New Methodologies to Fight EMS Fatigue

It’s no secret that if you work in the EMS industry, you don’t have a 9 to 5 job. We work 12-hour shifts, 24-hour shifts, sometimes midnight tours of duty, dayshift, and even sometimes must switch back and forth between them. EMS can be a scheduling nightmare that bleeds over into the rest of your life.

We talked before about insomnia and shift work, and methods to help increase your solid sleep time. But the syndrome of EMS fatigue goes far beyond getting inadequate rest at night or during the day (depending on when you work). It is a collection of symptoms that can erode your ability to deal with normal occurrences in life. And fatigue can cause real physical health problems if left unchecked.

Yes, EMS fatigue is related to good sleep health and habits, but missing a few hours of sleep here and there isn’t the only culprit. A lot of EMS personnel work at multiple agencies to make extra money; they take overtime (both voluntary and being ordered in); in busy systems, poor utilization of resources and deployment increased workload and patient call volume. And in many agencies, there is no scheduled rest period or napping while on duty. We must always be at the ready.

And with the amount of shifts we work? There’s virtually no recovery between them. Adequate sleep is usually 6 to 7 uninterrupted hours per night/day. Name the last time you got that much sleep between shifts.

So what exactly is fatigue? The Oxford Dictionary defines it as this: “Extreme tiredness resulting from mental or physical exertion or illness. A reduction in the efficiency of a muscle or organ after prolonged activity. A lessening in one’s response to or enthusiasm for something, caused by overexposure.”

EMSSounds spot-on to me, if we’re relating it to EMS fatigue. Not only your physical strength is limited, but your mental strength as well. Reaction times slow, decision-making is impacted and you might just engage in risky behavior (driving fast, lifting improperly, giving the wrong medication). Given all of this, EMS fatigue is contributing to poor safety practices by clinicians, and possibly negative patient outcomes. The risk of injury for everyone involved increases.

So what can we do about it? Most EMS agencies do not have a plan in place to evaluate their EMS personnel’s sleep health, or be able to identify an employee suffering from fatigue. They need to address EMS fatigue and how the role adequate sleep and rest between shifts plays a strong role, and then put into place recommendations made based on evidenced-based studies. Years ago, we just called it “burn out.”

The Emergency Medical Services Agency Research Network, which focuses on EMS clinician safety, began Phase II of their study on EMS fatigue in late January of 2016 and they came up with a not-so-surprising figure:  half of all EMS clinicians get less than 6 hours of sleep between shifts. And that means very low recovery between duty times.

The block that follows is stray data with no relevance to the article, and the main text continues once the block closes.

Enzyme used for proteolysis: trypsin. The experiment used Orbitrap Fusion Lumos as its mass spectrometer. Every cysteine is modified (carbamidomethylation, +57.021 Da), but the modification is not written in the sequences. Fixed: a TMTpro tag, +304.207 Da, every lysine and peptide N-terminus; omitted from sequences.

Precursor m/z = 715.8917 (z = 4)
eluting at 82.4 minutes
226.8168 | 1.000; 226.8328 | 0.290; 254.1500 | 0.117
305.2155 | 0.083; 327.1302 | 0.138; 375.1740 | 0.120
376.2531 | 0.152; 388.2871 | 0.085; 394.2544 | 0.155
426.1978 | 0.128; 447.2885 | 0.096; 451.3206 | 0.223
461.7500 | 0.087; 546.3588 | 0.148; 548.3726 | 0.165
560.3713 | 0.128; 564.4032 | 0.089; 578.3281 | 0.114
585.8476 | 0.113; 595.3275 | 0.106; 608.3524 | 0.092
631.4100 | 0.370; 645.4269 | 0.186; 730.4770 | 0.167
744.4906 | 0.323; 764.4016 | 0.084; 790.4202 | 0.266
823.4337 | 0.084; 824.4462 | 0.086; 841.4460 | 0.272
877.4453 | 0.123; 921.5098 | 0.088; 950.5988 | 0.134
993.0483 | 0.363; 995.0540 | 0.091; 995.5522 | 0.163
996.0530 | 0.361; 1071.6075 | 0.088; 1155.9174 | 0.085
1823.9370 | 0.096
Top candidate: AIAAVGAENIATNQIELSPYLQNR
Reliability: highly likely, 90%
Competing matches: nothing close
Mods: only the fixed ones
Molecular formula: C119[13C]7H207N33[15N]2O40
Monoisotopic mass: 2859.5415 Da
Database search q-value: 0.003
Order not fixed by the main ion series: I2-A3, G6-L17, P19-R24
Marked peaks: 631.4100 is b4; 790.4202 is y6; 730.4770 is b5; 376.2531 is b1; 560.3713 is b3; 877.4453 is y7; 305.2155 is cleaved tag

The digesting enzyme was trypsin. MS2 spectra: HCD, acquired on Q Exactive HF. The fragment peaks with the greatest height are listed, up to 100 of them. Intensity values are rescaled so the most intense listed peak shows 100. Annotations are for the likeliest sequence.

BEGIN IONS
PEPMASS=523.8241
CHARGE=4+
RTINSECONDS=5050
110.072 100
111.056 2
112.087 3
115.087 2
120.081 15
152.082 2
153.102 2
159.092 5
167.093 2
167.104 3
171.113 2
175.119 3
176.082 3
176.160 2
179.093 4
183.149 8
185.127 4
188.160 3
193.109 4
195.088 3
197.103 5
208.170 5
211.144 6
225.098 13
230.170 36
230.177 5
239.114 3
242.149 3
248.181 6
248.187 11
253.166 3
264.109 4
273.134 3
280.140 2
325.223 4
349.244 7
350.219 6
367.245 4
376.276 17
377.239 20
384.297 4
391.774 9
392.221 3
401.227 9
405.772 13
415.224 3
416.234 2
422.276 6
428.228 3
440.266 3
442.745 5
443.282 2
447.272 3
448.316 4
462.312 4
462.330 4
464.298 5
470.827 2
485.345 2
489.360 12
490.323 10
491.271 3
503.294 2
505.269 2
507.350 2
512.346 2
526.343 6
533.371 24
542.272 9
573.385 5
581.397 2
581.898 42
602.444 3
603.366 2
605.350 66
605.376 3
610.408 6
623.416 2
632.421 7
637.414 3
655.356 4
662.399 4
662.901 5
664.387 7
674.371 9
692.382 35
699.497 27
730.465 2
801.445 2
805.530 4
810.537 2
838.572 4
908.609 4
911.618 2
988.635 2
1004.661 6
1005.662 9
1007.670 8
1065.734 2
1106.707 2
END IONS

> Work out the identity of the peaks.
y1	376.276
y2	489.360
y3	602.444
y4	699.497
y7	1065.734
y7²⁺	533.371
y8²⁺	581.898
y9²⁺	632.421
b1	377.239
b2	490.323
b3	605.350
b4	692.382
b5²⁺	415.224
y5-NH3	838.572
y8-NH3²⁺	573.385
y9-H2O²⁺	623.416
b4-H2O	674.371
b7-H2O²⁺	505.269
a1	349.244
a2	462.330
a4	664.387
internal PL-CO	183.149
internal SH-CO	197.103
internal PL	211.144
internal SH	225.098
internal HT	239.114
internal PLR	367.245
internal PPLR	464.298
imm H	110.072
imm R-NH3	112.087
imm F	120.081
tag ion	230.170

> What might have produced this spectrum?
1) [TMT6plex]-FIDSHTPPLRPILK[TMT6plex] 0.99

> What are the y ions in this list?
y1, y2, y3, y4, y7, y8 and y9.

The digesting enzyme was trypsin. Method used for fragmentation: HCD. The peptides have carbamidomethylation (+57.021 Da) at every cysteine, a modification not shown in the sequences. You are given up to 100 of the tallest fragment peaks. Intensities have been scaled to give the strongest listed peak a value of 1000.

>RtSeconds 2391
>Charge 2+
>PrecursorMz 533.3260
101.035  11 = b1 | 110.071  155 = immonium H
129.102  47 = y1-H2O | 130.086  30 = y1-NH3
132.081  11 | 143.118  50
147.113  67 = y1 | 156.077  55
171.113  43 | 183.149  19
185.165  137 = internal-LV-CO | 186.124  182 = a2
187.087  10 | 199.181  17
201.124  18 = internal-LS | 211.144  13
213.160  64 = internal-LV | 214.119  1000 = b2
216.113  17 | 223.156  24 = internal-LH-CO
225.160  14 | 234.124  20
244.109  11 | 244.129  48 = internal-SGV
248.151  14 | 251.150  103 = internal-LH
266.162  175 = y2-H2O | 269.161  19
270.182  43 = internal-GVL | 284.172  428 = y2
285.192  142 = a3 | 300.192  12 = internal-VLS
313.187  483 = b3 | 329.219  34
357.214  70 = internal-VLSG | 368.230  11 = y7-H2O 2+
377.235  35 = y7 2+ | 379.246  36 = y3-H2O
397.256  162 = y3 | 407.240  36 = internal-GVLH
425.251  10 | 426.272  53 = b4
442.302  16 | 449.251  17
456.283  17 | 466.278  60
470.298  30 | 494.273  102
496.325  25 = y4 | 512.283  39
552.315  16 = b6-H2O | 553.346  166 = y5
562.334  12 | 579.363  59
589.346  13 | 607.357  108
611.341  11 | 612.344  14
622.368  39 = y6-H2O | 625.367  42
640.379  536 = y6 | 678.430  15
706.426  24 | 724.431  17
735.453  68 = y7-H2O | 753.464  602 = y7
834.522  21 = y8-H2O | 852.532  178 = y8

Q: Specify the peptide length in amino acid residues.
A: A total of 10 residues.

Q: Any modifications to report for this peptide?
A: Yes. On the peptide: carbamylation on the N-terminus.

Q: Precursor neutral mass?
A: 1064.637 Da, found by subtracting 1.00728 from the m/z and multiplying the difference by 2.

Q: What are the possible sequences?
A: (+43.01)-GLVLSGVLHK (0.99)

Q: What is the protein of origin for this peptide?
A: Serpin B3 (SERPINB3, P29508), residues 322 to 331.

Agency administrators need to jump on the bandwagon here and get policies in place. Instead of labeling a tired paramedic as just being burned out, they need to recognize that inadequate sleep health and EMS fatigue are very real threats to safety. They can also help by getting involved in research to better box in the problem, so that we can find solutions for our EMS workers. Let’s face it:  shift work will never change, but we can combat the untoward effects by working together and studying the problem.

EMS fatigue is poorly managed at the admin level. So the first step needs to be a fatigue management risk system. And we need strong, dedicated leaders for that. Countermeasures that are tailored to each EMS worker need to be defined and put into practice; EAP just isn’t enough anymore. Give your folks some resting time. Beef up staffing to reduce call volume and workload. Create swing shifts to handle the call spikes during peak hours. Try to limit shift extensions.

Encourage them to participate in some kind of physical activity, even if it is just stretching or walking. Maybe suggest that they limit caffeine and energy drink consumption while on duty. This sounds like a backwards suggestion, but the more of these drinks you consume, the harder it is to shut down at night (or during the day) to get that necessary uninterrupted sleep.

Finally, encourage them to talk about any topic to partners, to company officers, to anyone that will engage in conversation. Stimulating the brain can reduce mental fatigue, and may be the difference between separating “safe” and acceptable fatigue from unsafe, unstable EMS fatigue.

Disclaimer: The content in this article is the opinion of the writer and does not necessarily reflect the policies or opinions of US Patriot Tactical.

Leah Dallaire

Leah G. Dallaire is a highly accomplished freelance writer, editor and consultant with 28 years of experience. She has also concurrently been a paramedic for 20 years; the last 17 she spent serving the citizens of Pinellas County, Florida, which has a call volume of about 209,000 runs per year. She holds an M.A. and a B.A. in Writing & Literature from Union University. She has also just finished her first novel.
Leah Dallaire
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